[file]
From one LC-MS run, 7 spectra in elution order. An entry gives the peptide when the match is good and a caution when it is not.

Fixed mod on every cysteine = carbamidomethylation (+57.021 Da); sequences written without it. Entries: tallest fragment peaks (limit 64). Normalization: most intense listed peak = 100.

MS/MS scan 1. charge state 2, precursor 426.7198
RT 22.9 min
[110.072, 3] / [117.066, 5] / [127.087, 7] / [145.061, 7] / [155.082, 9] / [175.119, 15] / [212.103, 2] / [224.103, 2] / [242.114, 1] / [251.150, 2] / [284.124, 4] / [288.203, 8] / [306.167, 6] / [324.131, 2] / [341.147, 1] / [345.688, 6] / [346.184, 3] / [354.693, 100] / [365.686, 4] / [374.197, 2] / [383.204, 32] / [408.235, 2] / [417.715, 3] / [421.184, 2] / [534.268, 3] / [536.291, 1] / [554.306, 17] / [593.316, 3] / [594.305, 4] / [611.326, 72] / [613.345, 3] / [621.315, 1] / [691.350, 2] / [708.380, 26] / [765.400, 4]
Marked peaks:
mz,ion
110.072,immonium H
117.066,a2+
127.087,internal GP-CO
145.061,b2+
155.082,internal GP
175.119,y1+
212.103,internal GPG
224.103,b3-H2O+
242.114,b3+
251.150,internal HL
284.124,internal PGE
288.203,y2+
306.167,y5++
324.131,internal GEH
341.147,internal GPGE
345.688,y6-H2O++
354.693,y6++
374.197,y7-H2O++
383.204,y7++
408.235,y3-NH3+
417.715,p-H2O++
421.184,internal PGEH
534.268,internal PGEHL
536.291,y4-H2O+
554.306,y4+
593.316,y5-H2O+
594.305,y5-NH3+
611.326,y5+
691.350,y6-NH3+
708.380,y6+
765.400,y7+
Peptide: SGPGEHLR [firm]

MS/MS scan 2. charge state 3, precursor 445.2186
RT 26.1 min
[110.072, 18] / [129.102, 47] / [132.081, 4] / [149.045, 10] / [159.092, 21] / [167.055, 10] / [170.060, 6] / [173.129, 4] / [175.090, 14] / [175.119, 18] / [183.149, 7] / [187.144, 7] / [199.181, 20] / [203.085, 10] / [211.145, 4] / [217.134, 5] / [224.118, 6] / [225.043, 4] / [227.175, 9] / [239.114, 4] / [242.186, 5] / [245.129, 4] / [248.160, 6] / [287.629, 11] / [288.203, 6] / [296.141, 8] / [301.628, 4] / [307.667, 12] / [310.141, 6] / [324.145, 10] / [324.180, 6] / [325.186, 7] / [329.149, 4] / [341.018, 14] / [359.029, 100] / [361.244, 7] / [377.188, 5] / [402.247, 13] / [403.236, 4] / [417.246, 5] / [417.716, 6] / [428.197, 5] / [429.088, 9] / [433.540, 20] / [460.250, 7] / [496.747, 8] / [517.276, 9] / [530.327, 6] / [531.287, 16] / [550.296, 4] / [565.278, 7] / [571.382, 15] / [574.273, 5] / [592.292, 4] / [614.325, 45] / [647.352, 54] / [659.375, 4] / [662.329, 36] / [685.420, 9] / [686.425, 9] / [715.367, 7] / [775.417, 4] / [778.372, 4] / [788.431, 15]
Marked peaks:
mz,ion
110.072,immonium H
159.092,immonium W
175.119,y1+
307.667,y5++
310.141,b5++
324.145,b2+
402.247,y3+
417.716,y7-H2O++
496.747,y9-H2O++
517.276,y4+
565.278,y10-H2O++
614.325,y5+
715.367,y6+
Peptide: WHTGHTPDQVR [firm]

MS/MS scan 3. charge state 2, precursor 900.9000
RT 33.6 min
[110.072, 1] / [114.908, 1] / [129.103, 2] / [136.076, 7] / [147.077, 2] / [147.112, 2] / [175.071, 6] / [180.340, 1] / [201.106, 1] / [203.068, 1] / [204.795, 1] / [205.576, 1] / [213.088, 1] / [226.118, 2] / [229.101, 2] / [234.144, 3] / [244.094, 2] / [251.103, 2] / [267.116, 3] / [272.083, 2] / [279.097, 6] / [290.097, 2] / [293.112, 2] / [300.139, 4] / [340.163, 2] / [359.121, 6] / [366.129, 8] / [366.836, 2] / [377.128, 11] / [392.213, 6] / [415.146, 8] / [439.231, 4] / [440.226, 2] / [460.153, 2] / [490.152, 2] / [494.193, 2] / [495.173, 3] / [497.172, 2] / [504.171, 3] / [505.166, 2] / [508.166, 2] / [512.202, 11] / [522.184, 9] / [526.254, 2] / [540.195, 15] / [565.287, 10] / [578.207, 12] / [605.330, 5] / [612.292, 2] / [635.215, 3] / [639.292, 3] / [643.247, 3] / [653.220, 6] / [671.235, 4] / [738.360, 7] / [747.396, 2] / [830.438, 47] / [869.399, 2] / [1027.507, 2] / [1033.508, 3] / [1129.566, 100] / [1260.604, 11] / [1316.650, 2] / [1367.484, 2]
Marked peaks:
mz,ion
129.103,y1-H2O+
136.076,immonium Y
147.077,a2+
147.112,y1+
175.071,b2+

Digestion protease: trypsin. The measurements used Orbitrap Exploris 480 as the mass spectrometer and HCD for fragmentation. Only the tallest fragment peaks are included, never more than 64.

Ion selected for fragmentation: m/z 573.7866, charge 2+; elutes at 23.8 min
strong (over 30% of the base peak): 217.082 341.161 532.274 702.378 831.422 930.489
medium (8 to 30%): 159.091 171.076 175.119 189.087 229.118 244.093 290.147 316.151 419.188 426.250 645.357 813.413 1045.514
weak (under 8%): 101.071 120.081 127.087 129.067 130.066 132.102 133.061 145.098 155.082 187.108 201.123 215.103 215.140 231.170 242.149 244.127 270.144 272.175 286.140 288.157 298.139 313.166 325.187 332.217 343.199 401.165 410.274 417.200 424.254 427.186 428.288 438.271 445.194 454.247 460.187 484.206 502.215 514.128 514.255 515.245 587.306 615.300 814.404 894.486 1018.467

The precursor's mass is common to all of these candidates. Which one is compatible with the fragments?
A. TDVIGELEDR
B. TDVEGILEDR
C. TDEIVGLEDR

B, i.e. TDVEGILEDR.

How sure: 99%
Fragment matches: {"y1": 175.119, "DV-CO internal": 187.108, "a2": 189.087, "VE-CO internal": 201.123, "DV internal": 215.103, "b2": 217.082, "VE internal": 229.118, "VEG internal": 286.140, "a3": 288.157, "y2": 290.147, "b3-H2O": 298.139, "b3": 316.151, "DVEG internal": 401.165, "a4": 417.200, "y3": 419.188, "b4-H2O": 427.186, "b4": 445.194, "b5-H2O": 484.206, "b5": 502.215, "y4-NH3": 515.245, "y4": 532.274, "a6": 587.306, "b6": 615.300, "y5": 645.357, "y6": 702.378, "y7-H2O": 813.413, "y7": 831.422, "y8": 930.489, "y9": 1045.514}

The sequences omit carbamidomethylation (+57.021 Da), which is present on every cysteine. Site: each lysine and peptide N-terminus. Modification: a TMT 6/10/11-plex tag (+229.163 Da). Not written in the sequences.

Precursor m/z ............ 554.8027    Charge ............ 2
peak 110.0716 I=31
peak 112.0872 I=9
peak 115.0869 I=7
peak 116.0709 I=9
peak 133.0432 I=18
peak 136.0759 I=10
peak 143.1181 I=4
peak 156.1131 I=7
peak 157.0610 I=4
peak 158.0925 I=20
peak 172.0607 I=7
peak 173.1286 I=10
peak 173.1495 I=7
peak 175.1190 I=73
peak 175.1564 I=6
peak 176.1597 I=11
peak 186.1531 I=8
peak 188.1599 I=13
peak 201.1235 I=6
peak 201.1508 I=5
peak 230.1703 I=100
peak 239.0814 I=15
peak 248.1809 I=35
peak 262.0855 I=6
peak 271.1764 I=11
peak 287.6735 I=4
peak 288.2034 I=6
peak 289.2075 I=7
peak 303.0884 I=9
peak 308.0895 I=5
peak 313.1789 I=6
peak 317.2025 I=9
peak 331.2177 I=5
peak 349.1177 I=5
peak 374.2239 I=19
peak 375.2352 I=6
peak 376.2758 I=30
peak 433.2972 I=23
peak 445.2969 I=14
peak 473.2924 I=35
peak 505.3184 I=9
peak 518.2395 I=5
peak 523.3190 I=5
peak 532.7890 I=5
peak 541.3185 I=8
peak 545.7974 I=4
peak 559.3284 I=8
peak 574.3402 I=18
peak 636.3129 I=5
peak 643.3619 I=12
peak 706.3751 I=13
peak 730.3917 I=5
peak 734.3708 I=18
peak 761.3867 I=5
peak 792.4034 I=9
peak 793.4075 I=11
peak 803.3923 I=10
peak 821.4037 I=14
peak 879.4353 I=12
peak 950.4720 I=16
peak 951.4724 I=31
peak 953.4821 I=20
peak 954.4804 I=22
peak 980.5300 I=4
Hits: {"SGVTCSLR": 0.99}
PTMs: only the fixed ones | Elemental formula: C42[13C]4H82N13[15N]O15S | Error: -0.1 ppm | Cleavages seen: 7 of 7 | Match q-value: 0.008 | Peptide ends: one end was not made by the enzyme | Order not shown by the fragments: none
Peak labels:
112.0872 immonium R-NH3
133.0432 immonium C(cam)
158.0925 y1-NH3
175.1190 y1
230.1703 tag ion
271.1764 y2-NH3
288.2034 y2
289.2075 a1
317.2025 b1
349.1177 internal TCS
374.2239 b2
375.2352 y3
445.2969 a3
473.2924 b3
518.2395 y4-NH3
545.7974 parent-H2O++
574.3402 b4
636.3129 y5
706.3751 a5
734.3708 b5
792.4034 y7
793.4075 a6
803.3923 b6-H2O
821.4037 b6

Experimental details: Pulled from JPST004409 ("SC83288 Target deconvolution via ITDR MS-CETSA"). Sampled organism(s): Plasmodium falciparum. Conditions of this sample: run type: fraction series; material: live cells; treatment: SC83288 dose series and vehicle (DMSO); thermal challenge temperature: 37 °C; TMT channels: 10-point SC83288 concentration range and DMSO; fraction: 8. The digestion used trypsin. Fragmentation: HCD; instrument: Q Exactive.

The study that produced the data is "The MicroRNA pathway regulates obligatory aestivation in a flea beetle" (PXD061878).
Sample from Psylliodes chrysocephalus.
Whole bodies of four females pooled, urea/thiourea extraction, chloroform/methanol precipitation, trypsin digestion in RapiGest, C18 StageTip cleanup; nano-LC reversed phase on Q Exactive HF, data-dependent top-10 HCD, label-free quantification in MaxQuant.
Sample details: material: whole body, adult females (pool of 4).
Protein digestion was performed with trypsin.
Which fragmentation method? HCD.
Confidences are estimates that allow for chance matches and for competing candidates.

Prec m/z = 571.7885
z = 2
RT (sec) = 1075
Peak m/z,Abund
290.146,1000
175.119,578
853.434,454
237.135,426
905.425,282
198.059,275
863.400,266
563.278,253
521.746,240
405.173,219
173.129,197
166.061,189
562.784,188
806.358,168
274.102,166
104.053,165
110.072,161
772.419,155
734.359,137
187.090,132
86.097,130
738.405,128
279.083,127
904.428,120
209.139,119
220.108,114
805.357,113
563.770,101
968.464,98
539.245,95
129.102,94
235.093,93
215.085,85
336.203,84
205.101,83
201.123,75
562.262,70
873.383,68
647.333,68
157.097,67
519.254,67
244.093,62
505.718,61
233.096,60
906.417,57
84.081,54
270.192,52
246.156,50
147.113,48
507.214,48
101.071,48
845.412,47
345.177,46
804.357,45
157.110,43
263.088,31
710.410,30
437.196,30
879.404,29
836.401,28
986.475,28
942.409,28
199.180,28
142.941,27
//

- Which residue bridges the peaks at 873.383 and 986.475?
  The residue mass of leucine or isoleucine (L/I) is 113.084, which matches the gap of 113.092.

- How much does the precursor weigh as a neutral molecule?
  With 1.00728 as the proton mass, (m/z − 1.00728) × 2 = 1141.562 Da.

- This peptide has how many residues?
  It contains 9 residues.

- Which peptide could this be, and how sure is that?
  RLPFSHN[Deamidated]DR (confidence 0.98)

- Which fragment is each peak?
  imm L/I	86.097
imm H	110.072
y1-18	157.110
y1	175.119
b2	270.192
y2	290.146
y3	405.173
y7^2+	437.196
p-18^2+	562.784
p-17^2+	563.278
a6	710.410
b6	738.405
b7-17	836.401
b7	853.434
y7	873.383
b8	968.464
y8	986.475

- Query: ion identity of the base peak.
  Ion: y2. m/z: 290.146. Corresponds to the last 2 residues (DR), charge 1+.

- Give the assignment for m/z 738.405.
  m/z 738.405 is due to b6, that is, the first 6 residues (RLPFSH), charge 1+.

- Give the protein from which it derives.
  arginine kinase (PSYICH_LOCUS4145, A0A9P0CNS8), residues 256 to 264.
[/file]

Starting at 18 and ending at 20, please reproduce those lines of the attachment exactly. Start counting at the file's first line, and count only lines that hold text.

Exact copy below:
284.124,internal PGE
288.203,y2+
306.167,y5++